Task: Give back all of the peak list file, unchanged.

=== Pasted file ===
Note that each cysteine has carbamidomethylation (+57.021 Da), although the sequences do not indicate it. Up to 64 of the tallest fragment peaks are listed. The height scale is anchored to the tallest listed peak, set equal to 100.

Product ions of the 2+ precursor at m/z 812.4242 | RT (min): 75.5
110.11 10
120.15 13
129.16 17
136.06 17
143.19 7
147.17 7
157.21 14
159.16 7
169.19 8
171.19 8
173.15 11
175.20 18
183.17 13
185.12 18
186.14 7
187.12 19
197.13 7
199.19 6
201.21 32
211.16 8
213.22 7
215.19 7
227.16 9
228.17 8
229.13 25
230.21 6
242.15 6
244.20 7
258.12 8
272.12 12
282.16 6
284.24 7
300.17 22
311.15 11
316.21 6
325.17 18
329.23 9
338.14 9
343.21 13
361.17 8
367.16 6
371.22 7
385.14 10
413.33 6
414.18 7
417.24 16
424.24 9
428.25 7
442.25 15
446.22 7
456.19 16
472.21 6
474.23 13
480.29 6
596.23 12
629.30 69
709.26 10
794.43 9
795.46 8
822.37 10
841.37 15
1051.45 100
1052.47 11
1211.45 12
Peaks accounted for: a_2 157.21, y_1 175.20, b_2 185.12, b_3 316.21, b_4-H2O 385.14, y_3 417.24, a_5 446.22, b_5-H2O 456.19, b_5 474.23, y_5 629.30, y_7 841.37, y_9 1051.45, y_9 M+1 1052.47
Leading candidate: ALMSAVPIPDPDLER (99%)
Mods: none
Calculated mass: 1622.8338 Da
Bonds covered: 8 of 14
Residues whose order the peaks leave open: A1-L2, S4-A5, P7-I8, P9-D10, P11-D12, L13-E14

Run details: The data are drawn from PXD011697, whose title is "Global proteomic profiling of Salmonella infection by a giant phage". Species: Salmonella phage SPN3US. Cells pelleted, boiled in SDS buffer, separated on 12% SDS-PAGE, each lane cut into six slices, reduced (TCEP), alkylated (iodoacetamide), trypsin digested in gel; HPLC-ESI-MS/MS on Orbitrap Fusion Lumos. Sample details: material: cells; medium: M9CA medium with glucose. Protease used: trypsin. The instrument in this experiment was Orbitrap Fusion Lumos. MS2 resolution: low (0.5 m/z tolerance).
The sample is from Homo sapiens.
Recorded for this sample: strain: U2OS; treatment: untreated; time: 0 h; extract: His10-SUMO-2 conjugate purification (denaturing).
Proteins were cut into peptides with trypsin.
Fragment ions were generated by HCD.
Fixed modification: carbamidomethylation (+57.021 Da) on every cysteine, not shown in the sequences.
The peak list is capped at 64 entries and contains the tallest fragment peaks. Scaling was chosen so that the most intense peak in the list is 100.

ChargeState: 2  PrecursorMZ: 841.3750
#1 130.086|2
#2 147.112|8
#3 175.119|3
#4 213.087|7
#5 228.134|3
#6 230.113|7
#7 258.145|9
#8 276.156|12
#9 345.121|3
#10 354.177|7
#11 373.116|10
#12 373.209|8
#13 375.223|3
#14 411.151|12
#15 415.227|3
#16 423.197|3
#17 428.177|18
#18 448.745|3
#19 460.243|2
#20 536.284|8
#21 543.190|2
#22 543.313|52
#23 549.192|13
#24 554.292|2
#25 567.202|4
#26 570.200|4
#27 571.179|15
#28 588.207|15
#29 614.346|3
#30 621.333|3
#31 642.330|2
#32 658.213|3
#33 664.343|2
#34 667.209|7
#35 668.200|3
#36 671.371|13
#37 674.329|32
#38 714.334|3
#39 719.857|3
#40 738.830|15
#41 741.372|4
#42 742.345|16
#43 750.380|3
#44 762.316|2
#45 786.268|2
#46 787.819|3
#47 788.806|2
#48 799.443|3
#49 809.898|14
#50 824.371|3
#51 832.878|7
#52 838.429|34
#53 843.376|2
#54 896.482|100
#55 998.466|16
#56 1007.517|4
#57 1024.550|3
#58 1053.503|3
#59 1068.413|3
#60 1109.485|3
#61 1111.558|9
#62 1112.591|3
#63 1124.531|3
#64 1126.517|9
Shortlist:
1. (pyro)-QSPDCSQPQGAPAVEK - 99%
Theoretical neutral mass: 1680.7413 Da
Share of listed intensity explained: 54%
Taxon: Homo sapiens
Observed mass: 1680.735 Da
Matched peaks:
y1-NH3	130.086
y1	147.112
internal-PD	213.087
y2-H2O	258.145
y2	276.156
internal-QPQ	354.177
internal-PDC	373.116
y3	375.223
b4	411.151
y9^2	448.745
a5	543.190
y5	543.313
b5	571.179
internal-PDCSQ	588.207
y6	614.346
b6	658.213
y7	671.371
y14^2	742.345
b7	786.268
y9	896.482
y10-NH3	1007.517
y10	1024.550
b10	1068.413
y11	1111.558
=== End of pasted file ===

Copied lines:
Note that each cysteine has carbamidomethylation (+57.021 Da), although the sequences do not indicate it. Up to 64 of the tallest fragment peaks are listed. The height scale is anchored to the tallest listed peak, set equal to 100.

Product ions of the 2+ precursor at m/z 812.4242 | RT (min): 75.5
110.11 10
120.15 13
129.16 17
136.06 17
143.19 7
147.17 7
157.21 14
159.16 7
169.19 8
171.19 8
173.15 11
175.20 18
183.17 13
185.12 18
186.14 7
187.12 19
197.13 7
199.19 6
201.21 32
211.16 8
213.22 7
215.19 7
227.16 9
228.17 8
229.13 25
230.21 6
242.15 6
244.20 7
258.12 8
272.12 12
282.16 6
284.24 7
300.17 22
311.15 11
316.21 6
325.17 18
329.23 9
338.14 9
343.21 13
361.17 8
367.16 6
371.22 7
385.14 10
413.33 6
414.18 7
417.24 16
424.24 9
428.25 7
442.25 15
446.22 7
456.19 16
472.21 6
474.23 13
480.29 6
596.23 12
629.30 69
709.26 10
794.43 9
795.46 8
822.37 10
841.37 15
1051.45 100
1052.47 11
1211.45 12
Peaks accounted for: a_2 157.21, y_1 175.20, b_2 185.12, b_3 316.21, b_4-H2O 385.14, y_3 417.24, a_5 446.22, b_5-H2O 456.19, b_5 474.23, y_5 629.30, y_7 841.37, y_9 1051.45, y_9 M+1 1052.47
Leading candidate: ALMSAVPIPDPDLER (99%)
Mods: none
Calculated mass: 1622.8338 Da
Bonds covered: 8 of 14
Residues whose order the peaks leave open: A1-L2, S4-A5, P7-I8, P9-D10, P11-D12, L13-E14

Run details: The data are drawn from PXD011697, whose title is "Global proteomic profiling of Salmonella infection by a giant phage". Species: Salmonella phage SPN3US. Cells pelleted, boiled in SDS buffer, separated on 12% SDS-PAGE, each lane cut into six slices, reduced (TCEP), alkylated (iodoacetamide), trypsin digested in gel; HPLC-ESI-MS/MS on Orbitrap Fusion Lumos. Sample details: material: cells; medium: M9CA medium with glucose. Protease used: trypsin. The instrument in this experiment was Orbitrap Fusion Lumos. MS2 resolution: low (0.5 m/z tolerance).
The sample is from Homo sapiens.
Recorded for this sample: strain: U2OS; treatment: untreated; time: 0 h; extract: His10-SUMO-2 conjugate purification (denaturing).
Proteins were cut into peptides with trypsin.
Fragment ions were generated by HCD.
Fixed modification: carbamidomethylation (+57.021 Da) on every cysteine, not shown in the sequences.
The peak list is capped at 64 entries and contains the tallest fragment peaks. Scaling was chosen so that the most intense peak in the list is 100.

ChargeState: 2  PrecursorMZ: 841.3750
#1 130.086|2
#2 147.112|8
#3 175.119|3
#4 213.087|7
#5 228.134|3
#6 230.113|7
#7 258.145|9
#8 276.156|12
#9 345.121|3
#10 354.177|7
#11 373.116|10
#12 373.209|8
#13 375.223|3
#14 411.151|12
#15 415.227|3
#16 423.197|3
#17 428.177|18
#18 448.745|3
#19 460.243|2
#20 536.284|8
#21 543.190|2
#22 543.313|52
#23 549.192|13
#24 554.292|2
#25 567.202|4
#26 570.200|4
#27 571.179|15
#28 588.207|15
#29 614.346|3
#30 621.333|3
#31 642.330|2
#32 658.213|3
#33 664.343|2
#34 667.209|7
#35 668.200|3
#36 671.371|13
#37 674.329|32
#38 714.334|3
#39 719.857|3
#40 738.830|15
#41 741.372|4
#42 742.345|16
#43 750.380|3
#44 762.316|2
#45 786.268|2
#46 787.819|3
#47 788.806|2
#48 799.443|3
#49 809.898|14
#50 824.371|3
#51 832.878|7
#52 838.429|34
#53 843.376|2
#54 896.482|100
#55 998.466|16
#56 1007.517|4
#57 1024.550|3
#58 1053.503|3
#59 1068.413|3
#60 1109.485|3
#61 1111.558|9
#62 1112.591|3
#63 1124.531|3
#64 1126.517|9
Shortlist:
1. (pyro)-QSPDCSQPQGAPAVEK - 99%
Theoretical neutral mass: 1680.7413 Da
Share of listed intensity explained: 54%
Taxon: Homo sapiens
Observed mass: 1680.735 Da
Matched peaks:
y1-NH3	130.086
y1	147.112
internal-PD	213.087
y2-H2O	258.145
y2	276.156
internal-QPQ	354.177
internal-PDC	373.116
y3	375.223
b4	411.151
y9^2	448.745
a5	543.190
y5	543.313
b5	571.179
internal-PDCSQ	588.207
y6	614.346
b6	658.213
y7	671.371
y14^2	742.345
b7	786.268
y9	896.482
y10-NH3	1007.517
y10	1024.550
b10	1068.413
y11	1111.558